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Oh my gosh, I sure hope not. I am hoping that the next generation after our elderly parents are taking notes because retirement and slowing down seems to be coming at us at a fast clip.

At 68 years old, I know I am not quite ready for a retirement village this year even though they look very inviting. Currently I can hire people to do the yard work, do repair work, and cleaning people as I am becoming lazy because I am too tired physically and emotionally dealing with my aging parents who still live in their own 3 story single family home.

I know I want to be around people of my own generation, not stuck in a neighborhood as nice as it is with nothing in common with my neighbors.... I don't want my neighbors to feel they have to watch over me when it snows and feel they have to shovel my driveway, or bring up my newspaper, or bring up my rubbish barrel.... I don't want to depend on others to get my groceries, or take me to my doctor appointments, or take me shopping, etc.... and I don't want to feel alone if my mate should become ill and is no longer at home.

I am so glad I have been fugal all my life, started saving money when I was 5 years old and had my own saving account. I plan to find the best possible retirement community that money can buy and enjoy my life. Not be an emotional burden on others. I have learn so much what NOT to do from my parents.

Today I gave my parents a booklet on a 5-star retirement community that I know they can afford. Dad said that will be good in case they need to move in the next couple of years.... HELLO... you are 92 and 96..... move in while you can enjoy everything the place has to offer. And maybe for once I would get a good night sleep instead of laying away worrying about them.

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I am my mother's daughter, but I am trying and mostly succeeding in living differently! Mostly, not blaming, not having to be perfect or appear perfect, giving and receiving forgiveness, showing physical affection, being physically active, and not eating crap! If I can stay non-diabetic I have a chance of avoiding vascular dementia...if not, God's grace will have to be enough for me :-)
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I am not my mother.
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Yes, FF, indeed....the difference a year makes! My Mom, also a member of your parents' very elderly age group (94, moderate dementia) is now, for exactly 1 year, healthy, stable and content (though now wheelchair bound after her own series of catastrophic falls, breaks, surgeries, rehabs, etc.) in a lovely ALF. I never even saw your original post last year becuz I was in the middle of total craziness trying to deal w/Mom's last (said while crossing my fingers) catastrophic fall, break, surgery, rehab nightmare. It happened the very night I returned home (I'm 1800 miles away from her....she's lived in SW FL for almost 30 years) after spending 2 wonderful weeks w/her over Mother's Day.....May, 2014.....I'll never forget the call I made to tell her I'd returned home safely and had such a wonderful time w/her and her good friends....only to be told "the ambulance has just left".....well, 4 months of hell later (dehydration, antibiotic-resistant UTI's, hospitalizations, a d*mn blood clot in her good leg, etc) and she was finally healthy again and settled in this lovely, small ALF I found thru the local ALZ org. She has been happy and very healthy there for 1 year now, so.....I guess you and I are on opposite trajectories over this past year. At least I only had 1 parent to deal with....oh, God Bless you.....dealing w/both....over 90! I just hope you, like me, will come thru this #1. Yourself OK and #2. Your parents OK and as content as possible w/their age and ailments. Finally, Mincemeat is right....good advice.....best of luck to you!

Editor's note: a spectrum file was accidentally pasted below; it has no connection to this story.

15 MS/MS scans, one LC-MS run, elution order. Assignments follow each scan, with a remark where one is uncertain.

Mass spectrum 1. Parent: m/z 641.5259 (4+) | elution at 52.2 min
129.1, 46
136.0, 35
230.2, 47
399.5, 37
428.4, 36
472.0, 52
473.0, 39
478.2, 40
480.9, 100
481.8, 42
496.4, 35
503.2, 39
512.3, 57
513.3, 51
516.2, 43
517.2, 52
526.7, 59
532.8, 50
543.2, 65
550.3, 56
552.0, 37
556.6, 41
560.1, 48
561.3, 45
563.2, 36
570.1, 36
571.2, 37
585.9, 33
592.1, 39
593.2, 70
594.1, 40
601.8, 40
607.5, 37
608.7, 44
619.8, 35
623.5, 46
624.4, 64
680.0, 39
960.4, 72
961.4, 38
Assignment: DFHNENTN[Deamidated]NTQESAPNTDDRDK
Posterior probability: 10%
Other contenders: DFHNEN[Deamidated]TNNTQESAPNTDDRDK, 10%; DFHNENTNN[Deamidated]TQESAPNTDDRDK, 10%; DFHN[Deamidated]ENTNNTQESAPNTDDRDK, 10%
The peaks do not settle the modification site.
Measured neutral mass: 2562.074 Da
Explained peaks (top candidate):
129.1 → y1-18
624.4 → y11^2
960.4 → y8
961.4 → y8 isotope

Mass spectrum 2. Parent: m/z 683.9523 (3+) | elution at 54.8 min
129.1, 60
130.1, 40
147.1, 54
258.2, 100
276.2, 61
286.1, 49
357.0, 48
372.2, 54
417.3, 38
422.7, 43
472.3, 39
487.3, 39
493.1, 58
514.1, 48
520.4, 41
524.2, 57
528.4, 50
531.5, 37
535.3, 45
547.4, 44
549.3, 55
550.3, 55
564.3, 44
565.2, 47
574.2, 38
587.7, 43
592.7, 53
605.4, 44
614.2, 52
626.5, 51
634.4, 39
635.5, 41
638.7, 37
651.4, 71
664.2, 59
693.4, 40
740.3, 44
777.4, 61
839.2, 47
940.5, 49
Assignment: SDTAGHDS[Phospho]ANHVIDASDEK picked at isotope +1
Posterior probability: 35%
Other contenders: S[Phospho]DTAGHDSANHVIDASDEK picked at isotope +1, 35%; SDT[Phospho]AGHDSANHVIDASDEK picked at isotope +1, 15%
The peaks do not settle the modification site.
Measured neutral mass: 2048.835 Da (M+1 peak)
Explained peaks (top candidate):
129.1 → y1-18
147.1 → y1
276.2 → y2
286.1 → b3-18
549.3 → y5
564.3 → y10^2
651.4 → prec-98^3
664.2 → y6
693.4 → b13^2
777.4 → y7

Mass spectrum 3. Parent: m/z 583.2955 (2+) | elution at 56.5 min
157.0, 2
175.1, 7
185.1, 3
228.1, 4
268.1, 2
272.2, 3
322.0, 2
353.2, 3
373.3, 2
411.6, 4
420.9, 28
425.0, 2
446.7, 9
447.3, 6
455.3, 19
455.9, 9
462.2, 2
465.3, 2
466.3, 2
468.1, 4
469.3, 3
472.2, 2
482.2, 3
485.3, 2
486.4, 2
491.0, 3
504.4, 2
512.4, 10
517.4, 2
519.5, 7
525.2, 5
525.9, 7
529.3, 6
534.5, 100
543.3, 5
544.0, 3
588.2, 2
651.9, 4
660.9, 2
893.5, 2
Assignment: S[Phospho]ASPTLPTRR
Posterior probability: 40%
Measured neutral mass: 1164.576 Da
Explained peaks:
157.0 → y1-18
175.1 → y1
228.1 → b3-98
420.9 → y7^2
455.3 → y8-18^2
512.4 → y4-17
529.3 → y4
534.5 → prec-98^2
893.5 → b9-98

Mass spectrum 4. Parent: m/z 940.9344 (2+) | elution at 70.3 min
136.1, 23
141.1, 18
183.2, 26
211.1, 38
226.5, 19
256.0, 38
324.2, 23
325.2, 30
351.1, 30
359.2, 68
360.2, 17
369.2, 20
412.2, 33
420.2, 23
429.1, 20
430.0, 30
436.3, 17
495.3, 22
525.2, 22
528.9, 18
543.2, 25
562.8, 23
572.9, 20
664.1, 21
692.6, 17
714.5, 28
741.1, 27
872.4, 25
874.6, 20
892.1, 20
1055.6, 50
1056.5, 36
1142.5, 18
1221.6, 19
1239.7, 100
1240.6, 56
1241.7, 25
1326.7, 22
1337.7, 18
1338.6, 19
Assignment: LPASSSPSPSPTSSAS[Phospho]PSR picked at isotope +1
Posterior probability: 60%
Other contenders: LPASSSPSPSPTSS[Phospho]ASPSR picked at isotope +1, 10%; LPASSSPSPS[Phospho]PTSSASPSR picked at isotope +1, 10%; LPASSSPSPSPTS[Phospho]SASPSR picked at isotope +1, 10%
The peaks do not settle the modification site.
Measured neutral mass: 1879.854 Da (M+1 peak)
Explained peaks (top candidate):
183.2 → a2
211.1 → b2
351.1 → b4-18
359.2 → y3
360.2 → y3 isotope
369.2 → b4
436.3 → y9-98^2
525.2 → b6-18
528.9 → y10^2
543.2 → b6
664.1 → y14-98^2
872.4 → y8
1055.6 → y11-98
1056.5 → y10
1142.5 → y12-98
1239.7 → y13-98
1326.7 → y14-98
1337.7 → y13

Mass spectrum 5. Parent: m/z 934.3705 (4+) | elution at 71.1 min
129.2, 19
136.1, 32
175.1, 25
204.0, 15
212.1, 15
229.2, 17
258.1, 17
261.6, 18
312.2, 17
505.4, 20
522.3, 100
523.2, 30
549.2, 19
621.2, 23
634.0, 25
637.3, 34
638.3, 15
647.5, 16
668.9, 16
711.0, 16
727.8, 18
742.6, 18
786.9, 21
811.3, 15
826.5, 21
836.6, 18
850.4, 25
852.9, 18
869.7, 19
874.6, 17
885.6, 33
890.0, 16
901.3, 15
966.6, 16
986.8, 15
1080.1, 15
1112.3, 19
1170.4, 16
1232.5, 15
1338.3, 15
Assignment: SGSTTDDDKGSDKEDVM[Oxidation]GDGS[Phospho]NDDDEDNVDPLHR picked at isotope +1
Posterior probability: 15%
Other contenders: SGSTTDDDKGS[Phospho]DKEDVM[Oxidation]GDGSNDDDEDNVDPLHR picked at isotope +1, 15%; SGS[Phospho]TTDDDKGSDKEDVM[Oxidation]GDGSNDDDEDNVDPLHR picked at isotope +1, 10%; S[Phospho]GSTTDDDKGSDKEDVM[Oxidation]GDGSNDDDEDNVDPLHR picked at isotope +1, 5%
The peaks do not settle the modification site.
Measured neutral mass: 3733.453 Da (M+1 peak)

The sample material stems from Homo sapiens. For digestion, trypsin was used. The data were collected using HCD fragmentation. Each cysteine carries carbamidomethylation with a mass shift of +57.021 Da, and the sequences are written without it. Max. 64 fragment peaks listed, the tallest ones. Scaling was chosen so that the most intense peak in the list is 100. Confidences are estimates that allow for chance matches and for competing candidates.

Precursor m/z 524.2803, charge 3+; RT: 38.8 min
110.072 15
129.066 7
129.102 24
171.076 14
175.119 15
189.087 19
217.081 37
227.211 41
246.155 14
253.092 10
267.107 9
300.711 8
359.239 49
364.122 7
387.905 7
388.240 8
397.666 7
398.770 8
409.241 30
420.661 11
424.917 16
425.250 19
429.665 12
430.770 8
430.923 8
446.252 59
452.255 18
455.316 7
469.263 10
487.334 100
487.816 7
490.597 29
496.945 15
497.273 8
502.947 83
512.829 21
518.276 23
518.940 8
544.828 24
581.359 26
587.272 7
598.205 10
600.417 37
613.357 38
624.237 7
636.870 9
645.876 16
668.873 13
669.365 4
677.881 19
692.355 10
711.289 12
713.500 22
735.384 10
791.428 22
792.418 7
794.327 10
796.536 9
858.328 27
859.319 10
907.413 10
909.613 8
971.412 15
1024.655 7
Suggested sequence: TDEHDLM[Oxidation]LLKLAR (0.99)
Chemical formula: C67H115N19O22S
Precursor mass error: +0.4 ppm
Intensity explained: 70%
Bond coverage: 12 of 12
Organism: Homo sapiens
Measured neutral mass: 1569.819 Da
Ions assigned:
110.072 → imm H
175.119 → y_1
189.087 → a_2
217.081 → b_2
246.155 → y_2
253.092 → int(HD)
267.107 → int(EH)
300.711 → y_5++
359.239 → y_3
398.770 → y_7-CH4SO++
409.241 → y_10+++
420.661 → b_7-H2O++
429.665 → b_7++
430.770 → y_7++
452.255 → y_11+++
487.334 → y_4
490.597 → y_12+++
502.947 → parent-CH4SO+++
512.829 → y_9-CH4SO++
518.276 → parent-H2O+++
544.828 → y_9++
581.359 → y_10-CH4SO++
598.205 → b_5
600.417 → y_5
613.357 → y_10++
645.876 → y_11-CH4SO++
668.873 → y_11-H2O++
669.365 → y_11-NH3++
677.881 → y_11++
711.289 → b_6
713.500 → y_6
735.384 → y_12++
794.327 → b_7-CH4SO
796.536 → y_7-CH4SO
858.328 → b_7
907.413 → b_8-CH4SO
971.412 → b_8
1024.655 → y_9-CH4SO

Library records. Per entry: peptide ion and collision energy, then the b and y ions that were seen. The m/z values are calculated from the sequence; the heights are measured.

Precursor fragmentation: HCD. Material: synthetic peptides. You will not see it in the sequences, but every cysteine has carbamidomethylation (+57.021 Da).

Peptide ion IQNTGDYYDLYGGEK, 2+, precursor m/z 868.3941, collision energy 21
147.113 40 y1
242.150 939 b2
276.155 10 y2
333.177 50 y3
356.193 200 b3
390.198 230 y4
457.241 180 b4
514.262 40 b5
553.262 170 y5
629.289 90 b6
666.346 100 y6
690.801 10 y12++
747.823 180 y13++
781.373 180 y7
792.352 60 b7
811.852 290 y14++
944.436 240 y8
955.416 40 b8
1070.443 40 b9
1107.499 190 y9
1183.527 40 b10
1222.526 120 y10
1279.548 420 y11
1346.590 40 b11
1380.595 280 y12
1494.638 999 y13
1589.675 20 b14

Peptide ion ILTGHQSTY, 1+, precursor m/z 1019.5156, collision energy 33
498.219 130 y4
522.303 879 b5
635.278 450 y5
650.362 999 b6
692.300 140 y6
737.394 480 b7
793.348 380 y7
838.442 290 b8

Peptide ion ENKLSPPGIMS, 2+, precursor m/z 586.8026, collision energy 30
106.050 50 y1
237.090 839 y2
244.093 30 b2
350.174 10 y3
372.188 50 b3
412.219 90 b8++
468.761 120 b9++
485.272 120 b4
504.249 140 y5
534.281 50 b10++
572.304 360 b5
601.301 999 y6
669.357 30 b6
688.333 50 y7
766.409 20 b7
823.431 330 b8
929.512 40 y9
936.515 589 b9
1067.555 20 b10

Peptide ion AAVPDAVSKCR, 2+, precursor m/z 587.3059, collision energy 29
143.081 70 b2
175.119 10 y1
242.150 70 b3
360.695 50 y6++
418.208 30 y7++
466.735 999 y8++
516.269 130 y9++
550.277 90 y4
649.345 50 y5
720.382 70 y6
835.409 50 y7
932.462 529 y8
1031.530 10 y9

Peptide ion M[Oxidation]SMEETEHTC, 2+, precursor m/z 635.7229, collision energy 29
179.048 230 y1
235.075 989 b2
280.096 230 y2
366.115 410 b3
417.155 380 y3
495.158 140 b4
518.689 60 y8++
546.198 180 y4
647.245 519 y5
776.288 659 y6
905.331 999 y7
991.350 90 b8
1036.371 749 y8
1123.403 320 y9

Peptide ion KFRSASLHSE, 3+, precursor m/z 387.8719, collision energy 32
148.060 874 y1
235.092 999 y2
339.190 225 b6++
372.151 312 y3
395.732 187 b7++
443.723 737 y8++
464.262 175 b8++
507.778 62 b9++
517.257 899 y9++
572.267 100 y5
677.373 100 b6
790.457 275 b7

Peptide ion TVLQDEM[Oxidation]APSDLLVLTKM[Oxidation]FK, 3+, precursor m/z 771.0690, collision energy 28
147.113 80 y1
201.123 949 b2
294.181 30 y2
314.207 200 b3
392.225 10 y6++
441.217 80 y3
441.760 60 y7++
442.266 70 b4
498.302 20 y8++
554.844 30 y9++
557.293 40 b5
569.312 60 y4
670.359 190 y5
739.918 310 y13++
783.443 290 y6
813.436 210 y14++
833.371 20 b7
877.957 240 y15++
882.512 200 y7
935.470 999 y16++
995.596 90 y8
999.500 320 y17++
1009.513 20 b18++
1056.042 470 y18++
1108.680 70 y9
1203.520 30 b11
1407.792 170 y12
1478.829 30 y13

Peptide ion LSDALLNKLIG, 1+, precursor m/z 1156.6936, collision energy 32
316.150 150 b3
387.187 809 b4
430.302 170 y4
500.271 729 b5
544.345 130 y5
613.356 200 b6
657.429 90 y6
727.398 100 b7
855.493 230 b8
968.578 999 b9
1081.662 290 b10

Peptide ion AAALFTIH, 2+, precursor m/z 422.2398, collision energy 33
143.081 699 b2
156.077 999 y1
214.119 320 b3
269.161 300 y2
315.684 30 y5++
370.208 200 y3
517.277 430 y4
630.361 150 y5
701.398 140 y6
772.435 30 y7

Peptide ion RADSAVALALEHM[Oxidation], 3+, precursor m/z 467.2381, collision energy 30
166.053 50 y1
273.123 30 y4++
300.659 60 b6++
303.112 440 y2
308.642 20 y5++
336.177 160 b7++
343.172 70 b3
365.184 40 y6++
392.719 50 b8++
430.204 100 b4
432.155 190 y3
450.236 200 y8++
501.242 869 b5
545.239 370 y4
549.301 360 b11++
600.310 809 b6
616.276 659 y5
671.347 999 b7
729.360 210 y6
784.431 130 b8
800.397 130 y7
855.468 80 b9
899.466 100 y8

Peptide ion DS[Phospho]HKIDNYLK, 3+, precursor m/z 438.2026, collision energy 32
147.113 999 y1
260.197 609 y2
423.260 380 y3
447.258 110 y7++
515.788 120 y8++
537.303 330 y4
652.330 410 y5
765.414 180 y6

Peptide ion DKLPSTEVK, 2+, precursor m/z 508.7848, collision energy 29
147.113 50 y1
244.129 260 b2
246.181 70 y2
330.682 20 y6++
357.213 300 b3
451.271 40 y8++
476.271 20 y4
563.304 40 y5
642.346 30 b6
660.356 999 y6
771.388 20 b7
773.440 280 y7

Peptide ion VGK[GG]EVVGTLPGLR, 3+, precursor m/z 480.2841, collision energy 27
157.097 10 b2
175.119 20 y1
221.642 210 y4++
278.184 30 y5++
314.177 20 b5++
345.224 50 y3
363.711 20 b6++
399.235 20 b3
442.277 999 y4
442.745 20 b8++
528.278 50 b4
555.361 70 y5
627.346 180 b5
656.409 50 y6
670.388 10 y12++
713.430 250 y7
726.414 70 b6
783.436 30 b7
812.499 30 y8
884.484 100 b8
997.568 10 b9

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Dear FF: Good reflection! But do not dwell on the "would have, could have, should have". You have given and done the best you could have with such stalwart personalities!!! Stop worrying....you have it handled.....and have a GREAT DAY!!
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What a difference a year makes from when I last posted on this thread. As of last month Mom is now bedridden in long-term-care hospice watch and Dad is still in their home now with 24-hour caregivers. Yikes, talk about expensive.

Now Dad is asking about Assisted Living, something that he and Mom should have considered a few years ago.... I really bet that my Mom would be still up and about if they had moved... instead it was her idea to keep living in that big house, had a major fall because she was too exhausted trying to be the housewife [97] yet refused anyone to come in to help be it caregivers or cleaning crews.... [sigh]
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I finally got my parents into the Elder Law attorney this week, Trusts are so complex and very time consuming, it can take months to complete, I just hope my parents live long enough to sign all the documents :P

My parents have a Will but it is 12 years old, and would be a probate nightmare
because on how it is written.